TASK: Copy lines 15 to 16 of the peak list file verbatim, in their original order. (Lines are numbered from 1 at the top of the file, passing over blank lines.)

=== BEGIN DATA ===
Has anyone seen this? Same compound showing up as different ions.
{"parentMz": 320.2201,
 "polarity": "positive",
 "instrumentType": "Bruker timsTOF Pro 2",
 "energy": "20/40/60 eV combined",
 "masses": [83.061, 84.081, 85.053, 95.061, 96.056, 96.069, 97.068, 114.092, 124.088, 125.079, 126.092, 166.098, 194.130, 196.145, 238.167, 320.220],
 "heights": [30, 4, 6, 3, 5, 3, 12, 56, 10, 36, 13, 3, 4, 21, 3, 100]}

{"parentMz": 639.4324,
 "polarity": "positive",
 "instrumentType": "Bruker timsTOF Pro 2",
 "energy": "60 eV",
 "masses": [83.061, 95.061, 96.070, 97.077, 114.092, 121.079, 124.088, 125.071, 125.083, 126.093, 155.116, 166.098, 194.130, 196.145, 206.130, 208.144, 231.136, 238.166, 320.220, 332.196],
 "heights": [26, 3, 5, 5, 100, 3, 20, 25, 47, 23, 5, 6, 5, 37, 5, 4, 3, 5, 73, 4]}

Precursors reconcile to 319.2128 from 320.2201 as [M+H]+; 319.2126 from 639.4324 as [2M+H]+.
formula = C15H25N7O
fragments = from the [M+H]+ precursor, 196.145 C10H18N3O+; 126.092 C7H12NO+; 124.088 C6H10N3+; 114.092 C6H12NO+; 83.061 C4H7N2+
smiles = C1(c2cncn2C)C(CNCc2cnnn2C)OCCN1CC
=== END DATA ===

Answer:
formula = C15H25N7O
fragments = from the [M+H]+ precursor, 196.145 C10H18N3O+; 126.092 C7H12NO+; 124.088 C6H10N3+; 114.092 C6H12NO+; 83.061 C4H7N2+